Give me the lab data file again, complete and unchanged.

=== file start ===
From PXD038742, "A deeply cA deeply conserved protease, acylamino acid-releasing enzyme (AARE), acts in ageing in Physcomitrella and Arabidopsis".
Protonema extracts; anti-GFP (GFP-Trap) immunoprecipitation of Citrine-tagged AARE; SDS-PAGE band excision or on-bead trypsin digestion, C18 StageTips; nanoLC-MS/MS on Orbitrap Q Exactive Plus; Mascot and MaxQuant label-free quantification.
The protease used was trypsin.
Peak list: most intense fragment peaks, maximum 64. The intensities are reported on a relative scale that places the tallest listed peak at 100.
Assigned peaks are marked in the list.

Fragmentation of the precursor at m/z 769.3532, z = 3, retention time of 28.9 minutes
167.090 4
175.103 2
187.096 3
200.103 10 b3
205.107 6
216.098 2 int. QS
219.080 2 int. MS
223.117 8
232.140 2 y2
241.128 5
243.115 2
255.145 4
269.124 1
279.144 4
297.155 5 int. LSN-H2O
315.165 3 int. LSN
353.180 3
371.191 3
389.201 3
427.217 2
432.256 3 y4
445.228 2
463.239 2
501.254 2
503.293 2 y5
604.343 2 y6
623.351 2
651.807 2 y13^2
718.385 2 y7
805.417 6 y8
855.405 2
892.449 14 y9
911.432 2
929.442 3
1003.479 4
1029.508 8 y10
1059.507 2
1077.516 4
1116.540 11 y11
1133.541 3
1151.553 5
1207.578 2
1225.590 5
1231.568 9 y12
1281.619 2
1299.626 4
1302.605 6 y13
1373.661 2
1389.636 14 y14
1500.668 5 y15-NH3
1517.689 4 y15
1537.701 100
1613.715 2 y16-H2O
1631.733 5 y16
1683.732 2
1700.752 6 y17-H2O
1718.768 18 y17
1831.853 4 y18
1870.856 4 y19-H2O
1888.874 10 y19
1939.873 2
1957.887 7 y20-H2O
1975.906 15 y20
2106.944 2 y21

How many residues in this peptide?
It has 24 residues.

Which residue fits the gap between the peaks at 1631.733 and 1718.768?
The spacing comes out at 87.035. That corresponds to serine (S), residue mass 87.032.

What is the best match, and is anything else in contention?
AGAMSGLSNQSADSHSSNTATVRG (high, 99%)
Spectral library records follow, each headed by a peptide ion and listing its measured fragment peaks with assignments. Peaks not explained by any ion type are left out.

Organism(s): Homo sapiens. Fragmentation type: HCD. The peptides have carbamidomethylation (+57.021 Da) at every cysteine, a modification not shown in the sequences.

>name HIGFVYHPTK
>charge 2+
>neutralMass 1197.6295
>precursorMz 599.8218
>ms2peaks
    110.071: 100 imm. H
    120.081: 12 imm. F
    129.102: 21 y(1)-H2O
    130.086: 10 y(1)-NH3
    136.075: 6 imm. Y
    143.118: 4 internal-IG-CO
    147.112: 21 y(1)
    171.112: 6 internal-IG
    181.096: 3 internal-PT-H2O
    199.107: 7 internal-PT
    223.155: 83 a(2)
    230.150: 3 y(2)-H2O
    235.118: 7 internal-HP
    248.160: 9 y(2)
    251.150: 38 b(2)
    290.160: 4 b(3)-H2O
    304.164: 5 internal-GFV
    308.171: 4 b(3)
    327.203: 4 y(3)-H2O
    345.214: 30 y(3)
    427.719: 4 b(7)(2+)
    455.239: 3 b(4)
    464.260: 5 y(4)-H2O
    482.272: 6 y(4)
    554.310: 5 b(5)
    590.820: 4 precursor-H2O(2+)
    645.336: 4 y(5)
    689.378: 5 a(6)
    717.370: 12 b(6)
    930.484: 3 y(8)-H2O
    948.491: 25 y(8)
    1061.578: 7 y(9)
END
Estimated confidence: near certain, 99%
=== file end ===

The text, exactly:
From PXD038742, "A deeply cA deeply conserved protease, acylamino acid-releasing enzyme (AARE), acts in ageing in Physcomitrella and Arabidopsis".
Protonema extracts; anti-GFP (GFP-Trap) immunoprecipitation of Citrine-tagged AARE; SDS-PAGE band excision or on-bead trypsin digestion, C18 StageTips; nanoLC-MS/MS on Orbitrap Q Exactive Plus; Mascot and MaxQuant label-free quantification.
The protease used was trypsin.
Peak list: most intense fragment peaks, maximum 64. The intensities are reported on a relative scale that places the tallest listed peak at 100.
Assigned peaks are marked in the list.

Fragmentation of the precursor at m/z 769.3532, z = 3, retention time of 28.9 minutes
167.090 4
175.103 2
187.096 3
200.103 10 b3
205.107 6
216.098 2 int. QS
219.080 2 int. MS
223.117 8
232.140 2 y2
241.128 5
243.115 2
255.145 4
269.124 1
279.144 4
297.155 5 int. LSN-H2O
315.165 3 int. LSN
353.180 3
371.191 3
389.201 3
427.217 2
432.256 3 y4
445.228 2
463.239 2
501.254 2
503.293 2 y5
604.343 2 y6
623.351 2
651.807 2 y13^2
718.385 2 y7
805.417 6 y8
855.405 2
892.449 14 y9
911.432 2
929.442 3
1003.479 4
1029.508 8 y10
1059.507 2
1077.516 4
1116.540 11 y11
1133.541 3
1151.553 5
1207.578 2
1225.590 5
1231.568 9 y12
1281.619 2
1299.626 4
1302.605 6 y13
1373.661 2
1389.636 14 y14
1500.668 5 y15-NH3
1517.689 4 y15
1537.701 100
1613.715 2 y16-H2O
1631.733 5 y16
1683.732 2
1700.752 6 y17-H2O
1718.768 18 y17
1831.853 4 y18
1870.856 4 y19-H2O
1888.874 10 y19
1939.873 2
1957.887 7 y20-H2O
1975.906 15 y20
2106.944 2 y21

How many residues in this peptide?
It has 24 residues.

Which residue fits the gap between the peaks at 1631.733 and 1718.768?
The spacing comes out at 87.035. That corresponds to serine (S), residue mass 87.032.

What is the best match, and is anything else in contention?
AGAMSGLSNQSADSHSSNTATVRG (high, 99%)
Spectral library records follow, each headed by a peptide ion and listing its measured fragment peaks with assignments. Peaks not explained by any ion type are left out.

Organism(s): Homo sapiens. Fragmentation type: HCD. The peptides have carbamidomethylation (+57.021 Da) at every cysteine, a modification not shown in the sequences.

>name HIGFVYHPTK
>charge 2+
>neutralMass 1197.6295
>precursorMz 599.8218
>ms2peaks
    110.071: 100 imm. H
    120.081: 12 imm. F
    129.102: 21 y(1)-H2O
    130.086: 10 y(1)-NH3
    136.075: 6 imm. Y
    143.118: 4 internal-IG-CO
    147.112: 21 y(1)
    171.112: 6 internal-IG
    181.096: 3 internal-PT-H2O
    199.107: 7 internal-PT
    223.155: 83 a(2)
    230.150: 3 y(2)-H2O
    235.118: 7 internal-HP
    248.160: 9 y(2)
    251.150: 38 b(2)
    290.160: 4 b(3)-H2O
    304.164: 5 internal-GFV
    308.171: 4 b(3)
    327.203: 4 y(3)-H2O
    345.214: 30 y(3)
    427.719: 4 b(7)(2+)
    455.239: 3 b(4)
    464.260: 5 y(4)-H2O
    482.272: 6 y(4)
    554.310: 5 b(5)
    590.820: 4 precursor-H2O(2+)
    645.336: 4 y(5)
    689.378: 5 a(6)
    717.370: 12 b(6)
    930.484: 3 y(8)-H2O
    948.491: 25 y(8)
    1061.578: 7 y(9)
END
Estimated confidence: near certain, 99%